University of Houston students can record an original song for a chance to win UH Libraries’ first-ever student song competition.
Song of the Semester submissions will be accepted between March 1 – 15. Prizes for 1st, 2nd, and 3rd place will be awarded, including airplay of the winning song and a personal interview with Coog Radio, and iTunes/Google Play gift cards.
- One submission is allowed per contestant.
- All submissions must be original student works.
- No previously recorded material will be accepted.
- All submissions must be recorded using the Libraries’ Hamill Foundation Multimedia Studio.
- All submission forms must be received and approved by 11:59 p.m. on Thursday, March 15.
- No genre restrictions apply.
DuLaney is a third-year graduate student in Interdisciplinary Practice and Emerging Forms at the University of Houston School of Art.
Alton DuLaney is an Artist who makes ART.
Through self-promotional self-expression, DuLaney researches art’s ability to transform the perception of objects, images, actions, producing interdisciplinary art focusing on the power, pride, and patriotism communicated through artistic expression, and the identity of the artist. Signs, inanimate yet capable of communicating instruction, are prevalent in his work, as is text: the word ART always appears as subject, theme, and title, tautologically expressed through a variety of mark-making techniques.
DuLaney has performed and exhibited his work in Austin, Houston, Marfa, New Orleans, NYC, LA, Miami, Berlin, London, Copenhagen, Paris, and Rio de Janeiro. A native of Splendora, Texas, DuLaney is currently the Art Director of James Surls’ Big Studio at Splendora Gardens, and in 2017 was elected to the Splendora City Council. DuLaney can also be seen promoting creativity on national TV as the World’s Most Famous Gift Wrap Artist.
University of Houston Libraries kicked off its faculty and staff giving campaign, “Hyped Up 2 Give!” with a pop-up cafe in the Staff Lounge. Espresso, coffee, tea, and treats were served to motivate Libraries staff to contribute to the University’s Here, We Go Campaign.
The University of Houston Libraries will host the Houston + Feminism Wiki Edit-a-thon. This is the second year for the event at the University, which focuses on creating and improving Wikipedia pages related to gender, women, and feminism.
The Scene (Houston: 1969-1981) consists of eight hand-cut found road maps based on photographs of Houston drag queens. The pieces fit together to make a large map of Houston. Simultaneous exhibitions with excerpts from The Scene are currently on display at the UH MD Anderson Library and Tony’s Corner Pocket through February 28. The complete exhibition will be on display at Devin Borden Gallery beginning March 30.
From the exhibition press release:
The Scene provides a glimpse into Houston’s diverse and thriving drag scene in the years between Stonewall and the beginning of the AIDS crisis, and reflects on the city’s historic and underappreciated role as a destination and refuge for LGBTQ citizens in the Gulf Coast region. Combining images of several of Texas’s most legendary drag queens (Naomi Sims, Mr. Tiffany Jones, and Donna Day) with less well known and amateur performers from the 1970s, The Scene celebrates the integral roll that Houston’s drag community played and continues to play in the LGBT rights movement.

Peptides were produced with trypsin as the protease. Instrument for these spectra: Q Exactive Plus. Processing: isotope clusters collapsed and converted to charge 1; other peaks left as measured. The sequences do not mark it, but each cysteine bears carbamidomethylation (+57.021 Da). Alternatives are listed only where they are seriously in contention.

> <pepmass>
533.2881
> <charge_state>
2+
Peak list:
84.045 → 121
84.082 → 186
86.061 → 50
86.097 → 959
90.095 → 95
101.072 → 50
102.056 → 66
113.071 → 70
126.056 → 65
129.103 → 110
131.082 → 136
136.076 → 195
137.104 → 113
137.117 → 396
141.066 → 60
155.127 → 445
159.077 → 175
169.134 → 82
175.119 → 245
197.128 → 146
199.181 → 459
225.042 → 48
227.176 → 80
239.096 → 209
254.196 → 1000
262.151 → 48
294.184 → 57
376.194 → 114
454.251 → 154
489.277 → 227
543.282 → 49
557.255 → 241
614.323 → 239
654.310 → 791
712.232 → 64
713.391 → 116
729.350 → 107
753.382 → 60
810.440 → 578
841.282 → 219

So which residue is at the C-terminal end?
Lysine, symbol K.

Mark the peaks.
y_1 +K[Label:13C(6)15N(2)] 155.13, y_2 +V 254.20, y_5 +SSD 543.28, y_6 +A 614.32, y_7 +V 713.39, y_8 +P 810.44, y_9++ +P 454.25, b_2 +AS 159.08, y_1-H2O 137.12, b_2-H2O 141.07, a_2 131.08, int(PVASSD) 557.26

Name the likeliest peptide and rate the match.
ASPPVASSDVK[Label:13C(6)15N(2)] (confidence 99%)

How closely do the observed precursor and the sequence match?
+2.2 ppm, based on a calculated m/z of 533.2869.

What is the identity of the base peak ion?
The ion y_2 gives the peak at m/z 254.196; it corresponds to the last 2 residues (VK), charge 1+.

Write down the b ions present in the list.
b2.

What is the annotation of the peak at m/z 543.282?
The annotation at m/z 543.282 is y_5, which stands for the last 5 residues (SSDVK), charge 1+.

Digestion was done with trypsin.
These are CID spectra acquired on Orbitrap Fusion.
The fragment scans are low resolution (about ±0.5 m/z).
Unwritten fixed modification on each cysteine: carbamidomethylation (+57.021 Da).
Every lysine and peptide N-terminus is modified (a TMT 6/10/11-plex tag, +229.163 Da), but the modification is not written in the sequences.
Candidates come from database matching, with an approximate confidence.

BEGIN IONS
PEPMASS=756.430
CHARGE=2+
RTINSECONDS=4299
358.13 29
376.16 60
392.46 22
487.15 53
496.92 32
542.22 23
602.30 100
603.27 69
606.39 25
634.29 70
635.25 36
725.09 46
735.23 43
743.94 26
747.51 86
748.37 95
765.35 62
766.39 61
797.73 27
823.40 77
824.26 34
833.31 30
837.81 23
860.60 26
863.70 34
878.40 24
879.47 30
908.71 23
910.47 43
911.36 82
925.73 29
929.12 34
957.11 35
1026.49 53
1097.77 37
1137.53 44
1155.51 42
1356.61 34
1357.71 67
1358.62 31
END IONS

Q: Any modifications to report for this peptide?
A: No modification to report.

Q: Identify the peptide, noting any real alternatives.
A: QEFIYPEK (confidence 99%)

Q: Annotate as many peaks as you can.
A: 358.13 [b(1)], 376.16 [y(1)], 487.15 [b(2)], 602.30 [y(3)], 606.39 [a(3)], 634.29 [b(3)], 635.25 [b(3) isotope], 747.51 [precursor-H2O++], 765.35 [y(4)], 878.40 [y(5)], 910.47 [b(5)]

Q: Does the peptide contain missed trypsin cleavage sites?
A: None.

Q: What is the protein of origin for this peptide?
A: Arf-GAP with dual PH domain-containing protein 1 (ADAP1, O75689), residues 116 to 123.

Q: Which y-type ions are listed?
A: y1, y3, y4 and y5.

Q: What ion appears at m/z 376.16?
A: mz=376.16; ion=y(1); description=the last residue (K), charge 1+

A University of Houston Libraries team has published an article in Collaborative Librarianship.
Ariana Santiago, Emily Vinson, Esmeralda Fisher, Ashley Lierman, and Mea Warren co-wrote “LinkedIn at the Library: A Continuing Collaboration” which presents methods for turning a one-time, microgrant-funded event into a popular and recurring program in partnership with University Career Services.
The Music Library at the University of Houston has created a culture of leadership and collaboration among its student assistants through project-based work and ongoing training. Staff have empowered the students to take charge of projects and coordinate tasks with others, leading to an inclusive, team-oriented atmosphere that emphasizes student success.
Stephanie Lewin-Lane, music librarian, says that the goal is to help students build transferable skills they can use after graduation. For example, Music Library staff established a “continuing education” program for its student assistants. Online modules were created to provide training on relevant topics such as copyright issues and time management.
“We try to balance with both practical and theoretical training, and we’re always looking at new ways to improve the student assistant experience,” Lewin-Lane said. By strengthening their knowledge base, “it benefits us and our student workers.”
In addition to professional development, assistants have a student-centric physical space within the library that displays up-to-date information on campus resources, résumé and cover letter advice, and inspirational quotes. Music Library supervisor Timothy McGittigan emphasizes that student assistants are encouraged to reach out to staff when they need guidance. “They’re always free to ask the staff anything,” he said. “It’s a friendly working environment.”
Kaylie Kahlich was a student assistant who, after completing her Master of Music in Voice Performance, transitioned to a temporary staff member. “While in school, working at the UH Music Library gave me a leg up on research skills and critical thinking,” she said. “I was also given the opportunity to work on projects related to my field of study.” Since graduation, Kahlich has enjoyed assisting current music students navigate the resources of the Music Library. “I love helping first-year students get acquainted with the unique research environment of an academic library and all the resources it has to offer.”